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Neighbors, Spring fight against tall radio tower

By John Geluardi Daily Planet staff
Tuesday January 22, 2002

Neighbors of Berkeley’s new Public Safety Building will get a chance to sound off tonight on the 170-foot emergency radio tower they say is not only an eyesore but was erected without proper public review. 

Neighbors, who are supported by Councilmember Dona Spring, say they will ask the City Council during tonight’s public hearing to reduce the tower’s visual impact by breaking it into two, smaller “flag pole” style towers. The tower is located behind the Public Safety Building at 2100 Martin Luther King, Jr. Way. 

But they face opposition from the City Manager’s Office and the Department of Public Works, which are recommending the council leave the tower as is and activate it immediately to support police and fire department radio communication. 

The three-legged, five-story, steel structure, which neighbors compare to an “oil derrick,” was constructed in early 2000. The tower is designed to withstand a major seismic event and to continue providing critical communication during a major disaster response by multiple police, fire and medical agencies. 

City officials claim the tower, which has never been used, is located in position to best serve all sections of the city. It will also be valuable for daily emergency responses. 

“In an average calendar year, Berkeley police and fire departments each receive approximately 10,000 emergency calls,” a Department of Public Works report reads. “Wireless communication allows field personnel to effectively and efficiently respond to these incidents.” 

But neighbors say the tower is too large, and its design is inappropiate for its location next to a residential neighborhood and a historic district. Neighbors also charge that the tower was erected without the proper public review and permits.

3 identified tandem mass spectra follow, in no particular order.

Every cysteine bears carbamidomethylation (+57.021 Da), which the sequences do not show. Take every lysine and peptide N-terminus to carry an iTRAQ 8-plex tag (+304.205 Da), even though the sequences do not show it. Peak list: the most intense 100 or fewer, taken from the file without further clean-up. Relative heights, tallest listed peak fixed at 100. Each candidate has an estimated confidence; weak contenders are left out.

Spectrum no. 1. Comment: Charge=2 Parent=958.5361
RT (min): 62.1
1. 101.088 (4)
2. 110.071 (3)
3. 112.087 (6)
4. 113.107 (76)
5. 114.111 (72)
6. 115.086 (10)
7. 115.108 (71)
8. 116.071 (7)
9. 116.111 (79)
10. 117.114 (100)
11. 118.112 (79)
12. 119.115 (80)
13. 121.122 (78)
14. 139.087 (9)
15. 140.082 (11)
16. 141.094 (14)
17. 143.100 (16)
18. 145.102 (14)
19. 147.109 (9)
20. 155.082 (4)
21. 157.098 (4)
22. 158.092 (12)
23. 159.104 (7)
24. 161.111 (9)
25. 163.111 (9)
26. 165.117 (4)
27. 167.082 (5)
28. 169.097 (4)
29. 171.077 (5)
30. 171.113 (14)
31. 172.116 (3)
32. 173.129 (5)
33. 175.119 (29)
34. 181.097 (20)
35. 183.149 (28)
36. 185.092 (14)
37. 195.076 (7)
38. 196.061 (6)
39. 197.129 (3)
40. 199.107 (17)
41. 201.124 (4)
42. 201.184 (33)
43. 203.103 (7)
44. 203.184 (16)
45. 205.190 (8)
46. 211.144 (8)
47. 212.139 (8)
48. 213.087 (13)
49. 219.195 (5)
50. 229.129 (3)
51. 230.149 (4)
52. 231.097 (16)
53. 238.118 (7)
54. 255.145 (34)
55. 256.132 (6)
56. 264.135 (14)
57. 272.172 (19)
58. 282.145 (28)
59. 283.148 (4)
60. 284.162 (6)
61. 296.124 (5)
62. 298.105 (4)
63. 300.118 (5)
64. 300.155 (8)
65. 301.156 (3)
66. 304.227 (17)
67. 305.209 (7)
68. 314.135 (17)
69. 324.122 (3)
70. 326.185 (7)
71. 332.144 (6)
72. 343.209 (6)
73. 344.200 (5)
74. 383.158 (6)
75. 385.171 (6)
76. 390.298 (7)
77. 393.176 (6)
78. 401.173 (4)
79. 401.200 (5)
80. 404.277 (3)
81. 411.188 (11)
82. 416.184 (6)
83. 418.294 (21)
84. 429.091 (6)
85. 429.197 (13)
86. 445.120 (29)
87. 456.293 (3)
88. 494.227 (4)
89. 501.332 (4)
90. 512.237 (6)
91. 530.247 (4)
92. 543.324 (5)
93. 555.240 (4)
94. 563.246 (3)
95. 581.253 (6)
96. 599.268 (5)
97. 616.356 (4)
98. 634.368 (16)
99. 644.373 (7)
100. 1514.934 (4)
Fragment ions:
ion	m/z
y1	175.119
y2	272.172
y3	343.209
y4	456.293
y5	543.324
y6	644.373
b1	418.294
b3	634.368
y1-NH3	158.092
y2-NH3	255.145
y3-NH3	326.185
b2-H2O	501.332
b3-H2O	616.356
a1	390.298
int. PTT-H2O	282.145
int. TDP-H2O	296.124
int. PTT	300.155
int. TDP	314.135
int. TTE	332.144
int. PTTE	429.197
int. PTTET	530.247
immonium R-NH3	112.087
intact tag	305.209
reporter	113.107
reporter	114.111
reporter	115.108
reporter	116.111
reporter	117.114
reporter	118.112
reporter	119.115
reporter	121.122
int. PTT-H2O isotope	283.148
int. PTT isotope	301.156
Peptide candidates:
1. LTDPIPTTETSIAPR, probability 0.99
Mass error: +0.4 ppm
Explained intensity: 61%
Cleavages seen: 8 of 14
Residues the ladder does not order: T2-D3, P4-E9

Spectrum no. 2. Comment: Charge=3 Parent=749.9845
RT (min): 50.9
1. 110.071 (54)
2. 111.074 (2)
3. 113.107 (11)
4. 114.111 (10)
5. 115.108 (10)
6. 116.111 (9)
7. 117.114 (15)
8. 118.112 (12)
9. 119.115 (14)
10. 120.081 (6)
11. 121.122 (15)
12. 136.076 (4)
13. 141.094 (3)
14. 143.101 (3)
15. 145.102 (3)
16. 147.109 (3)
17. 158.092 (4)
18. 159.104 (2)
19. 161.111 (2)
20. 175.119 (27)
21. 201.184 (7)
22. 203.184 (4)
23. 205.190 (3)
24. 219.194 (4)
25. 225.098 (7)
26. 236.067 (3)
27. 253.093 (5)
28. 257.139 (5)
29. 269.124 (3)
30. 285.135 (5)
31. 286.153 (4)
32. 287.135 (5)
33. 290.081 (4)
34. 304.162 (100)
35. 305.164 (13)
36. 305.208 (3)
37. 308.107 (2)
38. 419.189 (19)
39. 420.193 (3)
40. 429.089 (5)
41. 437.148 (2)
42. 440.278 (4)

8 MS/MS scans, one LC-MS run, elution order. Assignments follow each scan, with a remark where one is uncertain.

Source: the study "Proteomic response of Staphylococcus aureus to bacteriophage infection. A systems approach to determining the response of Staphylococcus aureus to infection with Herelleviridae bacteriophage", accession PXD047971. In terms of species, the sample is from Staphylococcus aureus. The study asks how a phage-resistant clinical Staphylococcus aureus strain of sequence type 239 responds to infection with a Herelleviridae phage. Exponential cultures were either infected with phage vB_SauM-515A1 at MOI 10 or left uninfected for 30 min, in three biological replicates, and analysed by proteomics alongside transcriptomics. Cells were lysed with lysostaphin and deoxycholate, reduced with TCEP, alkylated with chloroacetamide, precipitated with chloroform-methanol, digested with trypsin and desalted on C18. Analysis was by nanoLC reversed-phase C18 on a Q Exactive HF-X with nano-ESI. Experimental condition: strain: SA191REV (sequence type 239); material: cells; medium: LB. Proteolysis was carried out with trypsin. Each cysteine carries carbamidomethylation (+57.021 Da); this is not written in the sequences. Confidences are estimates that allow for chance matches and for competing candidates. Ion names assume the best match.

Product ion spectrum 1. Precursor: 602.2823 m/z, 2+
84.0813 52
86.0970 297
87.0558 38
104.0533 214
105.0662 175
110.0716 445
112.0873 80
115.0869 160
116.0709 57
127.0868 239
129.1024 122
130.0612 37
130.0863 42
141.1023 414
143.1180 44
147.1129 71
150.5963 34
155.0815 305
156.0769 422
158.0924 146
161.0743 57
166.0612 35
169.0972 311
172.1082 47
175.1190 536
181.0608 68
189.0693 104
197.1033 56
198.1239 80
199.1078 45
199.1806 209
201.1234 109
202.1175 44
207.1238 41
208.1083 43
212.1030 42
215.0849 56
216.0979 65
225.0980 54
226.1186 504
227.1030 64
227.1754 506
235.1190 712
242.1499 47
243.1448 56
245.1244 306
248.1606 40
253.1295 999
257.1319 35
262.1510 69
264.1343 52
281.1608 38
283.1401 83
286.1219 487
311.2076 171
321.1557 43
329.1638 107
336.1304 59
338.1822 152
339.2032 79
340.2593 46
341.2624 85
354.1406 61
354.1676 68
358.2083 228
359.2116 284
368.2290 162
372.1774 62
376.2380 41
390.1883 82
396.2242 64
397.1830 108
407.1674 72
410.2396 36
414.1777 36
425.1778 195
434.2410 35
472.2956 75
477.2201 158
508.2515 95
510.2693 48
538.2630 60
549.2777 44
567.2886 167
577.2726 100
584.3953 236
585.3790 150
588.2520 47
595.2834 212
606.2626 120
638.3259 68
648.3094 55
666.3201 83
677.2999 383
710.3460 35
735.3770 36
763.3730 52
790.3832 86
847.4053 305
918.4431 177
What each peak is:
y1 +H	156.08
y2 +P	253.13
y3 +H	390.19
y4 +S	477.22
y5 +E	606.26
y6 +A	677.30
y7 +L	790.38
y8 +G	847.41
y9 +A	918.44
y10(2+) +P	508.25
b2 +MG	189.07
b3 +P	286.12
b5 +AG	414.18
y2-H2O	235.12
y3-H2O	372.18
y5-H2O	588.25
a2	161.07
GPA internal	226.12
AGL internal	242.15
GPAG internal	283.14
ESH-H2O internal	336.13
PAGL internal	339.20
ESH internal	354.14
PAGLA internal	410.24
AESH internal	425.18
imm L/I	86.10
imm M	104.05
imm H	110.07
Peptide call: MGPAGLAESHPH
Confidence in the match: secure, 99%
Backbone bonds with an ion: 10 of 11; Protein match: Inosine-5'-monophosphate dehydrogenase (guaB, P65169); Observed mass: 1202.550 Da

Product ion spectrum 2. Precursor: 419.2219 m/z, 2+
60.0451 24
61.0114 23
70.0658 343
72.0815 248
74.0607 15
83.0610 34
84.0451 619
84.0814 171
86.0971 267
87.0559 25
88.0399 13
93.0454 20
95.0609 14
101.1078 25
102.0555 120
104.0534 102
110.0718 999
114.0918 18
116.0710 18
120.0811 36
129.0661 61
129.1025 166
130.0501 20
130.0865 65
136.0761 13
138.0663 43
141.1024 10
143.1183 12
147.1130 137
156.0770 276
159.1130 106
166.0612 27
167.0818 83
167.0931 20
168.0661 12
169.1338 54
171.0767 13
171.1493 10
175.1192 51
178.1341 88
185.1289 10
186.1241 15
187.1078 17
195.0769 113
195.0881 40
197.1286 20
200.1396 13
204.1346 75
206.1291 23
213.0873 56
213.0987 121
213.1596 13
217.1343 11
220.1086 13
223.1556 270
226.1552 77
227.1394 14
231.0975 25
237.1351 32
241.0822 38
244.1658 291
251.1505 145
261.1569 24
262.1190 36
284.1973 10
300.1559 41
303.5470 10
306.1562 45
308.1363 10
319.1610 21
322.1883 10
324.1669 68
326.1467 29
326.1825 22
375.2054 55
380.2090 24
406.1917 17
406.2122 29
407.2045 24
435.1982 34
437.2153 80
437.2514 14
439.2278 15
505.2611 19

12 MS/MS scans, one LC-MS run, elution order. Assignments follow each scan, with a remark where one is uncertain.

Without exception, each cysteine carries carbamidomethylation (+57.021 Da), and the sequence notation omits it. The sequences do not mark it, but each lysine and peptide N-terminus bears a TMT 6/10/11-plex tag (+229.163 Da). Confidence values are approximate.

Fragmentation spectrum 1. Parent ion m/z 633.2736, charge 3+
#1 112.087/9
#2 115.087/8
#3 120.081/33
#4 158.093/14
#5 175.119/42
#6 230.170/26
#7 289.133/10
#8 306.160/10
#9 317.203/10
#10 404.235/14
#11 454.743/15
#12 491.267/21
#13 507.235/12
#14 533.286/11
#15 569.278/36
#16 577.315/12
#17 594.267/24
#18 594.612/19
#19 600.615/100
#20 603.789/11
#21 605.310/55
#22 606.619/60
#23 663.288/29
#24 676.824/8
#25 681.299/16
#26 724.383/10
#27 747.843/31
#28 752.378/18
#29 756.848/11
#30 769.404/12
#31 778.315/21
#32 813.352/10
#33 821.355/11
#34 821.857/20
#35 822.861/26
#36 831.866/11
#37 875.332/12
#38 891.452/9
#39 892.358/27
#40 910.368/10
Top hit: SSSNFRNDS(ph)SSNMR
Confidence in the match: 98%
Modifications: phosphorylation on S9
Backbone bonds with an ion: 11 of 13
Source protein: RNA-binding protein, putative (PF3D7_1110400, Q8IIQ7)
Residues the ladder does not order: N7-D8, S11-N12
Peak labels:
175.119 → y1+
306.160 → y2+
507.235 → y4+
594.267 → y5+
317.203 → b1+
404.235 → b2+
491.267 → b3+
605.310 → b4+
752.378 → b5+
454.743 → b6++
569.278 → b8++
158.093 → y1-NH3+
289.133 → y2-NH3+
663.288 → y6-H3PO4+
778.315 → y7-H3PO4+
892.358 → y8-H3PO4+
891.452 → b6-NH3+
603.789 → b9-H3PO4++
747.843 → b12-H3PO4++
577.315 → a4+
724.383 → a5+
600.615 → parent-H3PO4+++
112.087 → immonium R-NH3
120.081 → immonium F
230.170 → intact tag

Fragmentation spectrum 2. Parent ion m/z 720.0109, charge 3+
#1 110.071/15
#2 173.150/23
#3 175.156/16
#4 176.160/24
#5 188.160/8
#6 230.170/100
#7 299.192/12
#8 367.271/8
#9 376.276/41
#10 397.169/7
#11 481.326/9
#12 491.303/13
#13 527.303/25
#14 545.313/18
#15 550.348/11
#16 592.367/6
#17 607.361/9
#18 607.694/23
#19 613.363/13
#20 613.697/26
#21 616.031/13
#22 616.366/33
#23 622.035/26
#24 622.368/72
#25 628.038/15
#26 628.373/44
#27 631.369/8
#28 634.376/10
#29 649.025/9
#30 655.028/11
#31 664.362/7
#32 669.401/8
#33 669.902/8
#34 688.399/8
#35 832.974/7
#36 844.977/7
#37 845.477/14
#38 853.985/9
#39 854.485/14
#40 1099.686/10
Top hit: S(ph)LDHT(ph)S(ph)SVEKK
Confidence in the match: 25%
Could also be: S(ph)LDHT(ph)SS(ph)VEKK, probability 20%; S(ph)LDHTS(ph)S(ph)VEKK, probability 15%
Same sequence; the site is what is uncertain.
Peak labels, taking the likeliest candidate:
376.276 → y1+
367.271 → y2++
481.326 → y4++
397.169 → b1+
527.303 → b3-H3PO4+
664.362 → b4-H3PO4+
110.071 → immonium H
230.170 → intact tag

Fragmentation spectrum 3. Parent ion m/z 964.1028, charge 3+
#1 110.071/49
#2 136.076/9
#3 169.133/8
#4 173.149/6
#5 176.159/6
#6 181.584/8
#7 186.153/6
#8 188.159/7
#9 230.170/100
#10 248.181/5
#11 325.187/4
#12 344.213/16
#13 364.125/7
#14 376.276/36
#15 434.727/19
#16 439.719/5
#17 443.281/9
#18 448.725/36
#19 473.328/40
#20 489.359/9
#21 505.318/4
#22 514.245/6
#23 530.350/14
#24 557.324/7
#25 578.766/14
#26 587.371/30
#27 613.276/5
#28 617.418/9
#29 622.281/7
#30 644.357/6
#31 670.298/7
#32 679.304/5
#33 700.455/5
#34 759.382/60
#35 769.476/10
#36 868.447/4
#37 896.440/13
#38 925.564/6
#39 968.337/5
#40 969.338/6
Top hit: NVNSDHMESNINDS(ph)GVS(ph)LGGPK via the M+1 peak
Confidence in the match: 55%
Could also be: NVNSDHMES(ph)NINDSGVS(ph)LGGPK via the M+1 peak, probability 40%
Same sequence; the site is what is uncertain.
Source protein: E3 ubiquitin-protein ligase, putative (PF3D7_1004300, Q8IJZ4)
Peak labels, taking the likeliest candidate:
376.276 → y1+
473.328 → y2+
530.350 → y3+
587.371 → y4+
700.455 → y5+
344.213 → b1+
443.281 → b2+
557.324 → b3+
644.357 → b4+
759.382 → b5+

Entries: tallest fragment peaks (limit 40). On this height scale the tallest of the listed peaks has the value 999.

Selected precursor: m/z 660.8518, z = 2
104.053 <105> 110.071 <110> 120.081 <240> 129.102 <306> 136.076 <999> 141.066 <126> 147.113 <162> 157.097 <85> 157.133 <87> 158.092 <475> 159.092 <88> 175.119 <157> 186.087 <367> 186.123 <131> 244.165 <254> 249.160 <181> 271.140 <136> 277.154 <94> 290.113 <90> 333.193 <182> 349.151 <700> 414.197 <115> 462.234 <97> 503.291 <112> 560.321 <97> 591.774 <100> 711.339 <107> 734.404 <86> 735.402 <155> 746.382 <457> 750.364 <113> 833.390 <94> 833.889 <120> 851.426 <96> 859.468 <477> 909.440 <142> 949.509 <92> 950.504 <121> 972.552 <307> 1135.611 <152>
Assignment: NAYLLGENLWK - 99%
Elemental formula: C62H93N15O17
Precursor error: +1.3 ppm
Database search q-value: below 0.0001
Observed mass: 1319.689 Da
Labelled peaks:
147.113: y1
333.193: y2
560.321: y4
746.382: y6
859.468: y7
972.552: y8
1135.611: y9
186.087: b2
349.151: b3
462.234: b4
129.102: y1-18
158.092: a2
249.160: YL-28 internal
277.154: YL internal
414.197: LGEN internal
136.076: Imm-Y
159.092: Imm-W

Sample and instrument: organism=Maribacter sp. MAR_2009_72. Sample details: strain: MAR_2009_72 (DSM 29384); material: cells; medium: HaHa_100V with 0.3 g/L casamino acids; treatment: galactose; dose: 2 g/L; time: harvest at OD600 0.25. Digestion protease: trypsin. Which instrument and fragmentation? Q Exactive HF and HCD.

“This is Berkeley’s version of Tower Gate,” said Spring. “The process was a scandal, and it would be an assault to allow (the tower) to remain in place.” 

Spring said the tower should be broken into two or more parts and relocated atop the Martin Luther King, Jr. Civic Center. She also supports dismantling the existing tower and replacing it, in the same approximate location, with two “flag pole” styled antennas, which would be more visually appropriate for the neighborhood. 

MACRO Corporation studied the situation last year, which cost the city $50,000, and found the best alternative to the existing tower would be two towers, approximately 110 feet tall in the general area of the nearby, old Hall of Justice, its report said. The consultant estimated the cost of the redesign to be $300,000. There was no estimate of the cost to relocate the antennas on the roof of the Civic Center. 

Neighbors also claim the tower never went through the city’s normal approval process prior to construction.  

“This is a historical district and the tower is right next to Old City Hall, which is one of the finest examples of public architecture in the East Bay,” said Vito Lab, who lives across the street from the tower. “And this project never went to Design Review, never went to the Zoning Adjustments Board and never went to the Landmarks Preservation Commission.” 

But according to the Department of Public Works report, there was public input on the tower design. The report cites a design competition for the Public Safety Building, in which drawings were available for public viewing and a backyard presentation, which included computer-generated images, at PSB neighbor Deborah Green’s home. The report also says the tower was described in the PSB Environmental Impact Report. 

Lab said any description of the tower was lost in the overall presentation of the PSB plans and argues the public review process was clearly lacking. 

“I would say this tower is the second tallest structure in Berkeley and you don’t just trot out a plan in front of three or four people in Debbie Green’s backyard and say that’s a public review,” he said.